StudioQ This paper reviews the existing literature on customer satisfaction measurement and provides the theoretical background for the development of a number of tools to help the community services industry in Queensland measure customer satisfaction.
Downloads How can we improve care in residential homes as the needs of older people intensify? In the next 20 years, the number of older people in England will rise significantly.
As we all live longer, the need for more places in good quality homes will intensify. This review by a team from the University of Warwick and University of the West of England, with support from the University of York, examines research evidence available to support improved care for older people in residential homes.
The review explores seven themes: Summary Summary This review examines the research evidence available to support improved care for older people in residential homes.
In general, few studies report specifically on residential care. The literature on improved care focuses primarily on the quality of clinical care. The voice of minority ethnic residents is almost entirely absent from the literature.
There is evidence that medical cover for care home residents is sub-optimal. Care could be restructured to give greater scope for proactive and preventive interventions. Partnership working between district nurses and care home staff appears largely to occur by default at present. There is opportunity for a more strategic approach to providing nursing support in residential homes.
There is considerable research on the relationship between nurse staffing and nursing care home quality in the US. Quality is measured through clinical-based outcomes for residents and organisational outcomes.
Conclusions are difficult to draw, however, due to inconsistencies in the evidence base. There is evidence that better management of medication is needed in nursing homes.
Pharmacist reviews of medication can have a positive effect. Similar evidence is lacking for residential care homes. Inter-institutional transfers and ensuring patient safety across settings is important.
To date, research has mainly focused on the care home and hospital interface; transfers from residential to nursing homes represent a research gap. Interesting research is reported from the US and other non-UK sources. Some findings will be generalisable to UK residential care; a systematic process is recommended to identify these.
Background In the next 20 years, the number of older people in England will rise significantly. Although there is currently less ethnic diversity in the older population than in younger age groups, this is predicted to change.
Policy-makers, clinicians and care home staff are increasingly aware of the future challenge of providing quality, long-term care in care homes for older people. Residential home care, provided by social as opposed to health care staff, will be a major part of this long-term care.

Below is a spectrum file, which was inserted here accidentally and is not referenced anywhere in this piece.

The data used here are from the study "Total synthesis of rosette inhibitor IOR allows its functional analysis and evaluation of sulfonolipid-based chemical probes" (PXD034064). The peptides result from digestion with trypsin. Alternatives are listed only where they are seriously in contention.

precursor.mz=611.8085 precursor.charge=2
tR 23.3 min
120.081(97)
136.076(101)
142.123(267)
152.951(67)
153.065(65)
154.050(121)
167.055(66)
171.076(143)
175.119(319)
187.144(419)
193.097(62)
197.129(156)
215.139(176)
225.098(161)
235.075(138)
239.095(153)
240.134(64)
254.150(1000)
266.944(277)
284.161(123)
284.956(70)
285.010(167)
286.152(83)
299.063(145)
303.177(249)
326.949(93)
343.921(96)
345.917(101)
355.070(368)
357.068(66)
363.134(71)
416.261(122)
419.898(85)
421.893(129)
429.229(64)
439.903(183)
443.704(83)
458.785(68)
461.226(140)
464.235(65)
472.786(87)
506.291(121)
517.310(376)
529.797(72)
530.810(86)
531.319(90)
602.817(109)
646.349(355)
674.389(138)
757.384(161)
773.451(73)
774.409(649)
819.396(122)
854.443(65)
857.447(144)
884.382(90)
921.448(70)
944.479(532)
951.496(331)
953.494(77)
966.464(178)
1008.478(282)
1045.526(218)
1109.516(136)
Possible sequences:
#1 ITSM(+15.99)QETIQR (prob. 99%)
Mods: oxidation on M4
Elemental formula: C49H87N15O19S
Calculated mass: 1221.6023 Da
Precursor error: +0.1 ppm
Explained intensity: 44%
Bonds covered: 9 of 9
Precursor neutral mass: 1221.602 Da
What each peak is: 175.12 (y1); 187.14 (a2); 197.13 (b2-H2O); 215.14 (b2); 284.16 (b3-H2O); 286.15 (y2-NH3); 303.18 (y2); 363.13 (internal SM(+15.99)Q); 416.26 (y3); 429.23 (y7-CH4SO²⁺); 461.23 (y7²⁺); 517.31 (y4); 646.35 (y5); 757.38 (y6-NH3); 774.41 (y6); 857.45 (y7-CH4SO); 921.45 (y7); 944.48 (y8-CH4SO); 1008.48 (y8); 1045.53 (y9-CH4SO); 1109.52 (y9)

Historically, residential homes have catered for less dependent older people than nursing homes. With longer survival predicted, and the number of residential care places set to increase, it is important to consider the available research evidence relevant to this setting.
This review brings together research on improving care in care homes as the needs of older people intensify. It aims to clarify the agenda for policy-makers and practitioners, highlight areas for future research and promote further discussion of this important topic.
Most of the research was carried out in nursing homes; there is very little published evidence on residential care homes, although many studies make no distinction between the two.
Seven themes were identified relating to provision of care. Residents' and relatives' views on care There is considerable debate about the relationship between quality of care and quality of life as joint, but not necessarily competing, measures of quality.
Research indicates that residents' perceptions of nursing staff are a good indicator of quality of care. Other factors influencing residents' satisfaction with care include staffing levels, staff turnover, family involvement, meal-time experience, personal control, recreational activities, and residential environment.
In measuring quality of life, researchers emphasise the centrality of the resident's voice. Family involvement, where appropriate, is valuable and care home staff need to develop relationships with relatives and value their opinions.
Research identifies peer networks as important sources of social support, and empowerment and facilitating choice as important to resident well-being. There is limited research on the health status of residents in residential homes, some of whom may have unmet health needs.
There is also evidence of self-funded, low-dependency admissions to nursing homes. A combination of higher-dependency residents in residential homes and lower-dependency residents in nursing homes suggests that placement criteria need to be improved.
Transitions to care homes and factors influencing the choice of residential care over alternatives require further research.Healthcare Quality: Waiting Room Issues Vineeth R. Yeddula University of Nebraska-Lincoln, healthcare organizations have to face several issues such as customer retention, value, safety, litigation, and reputation.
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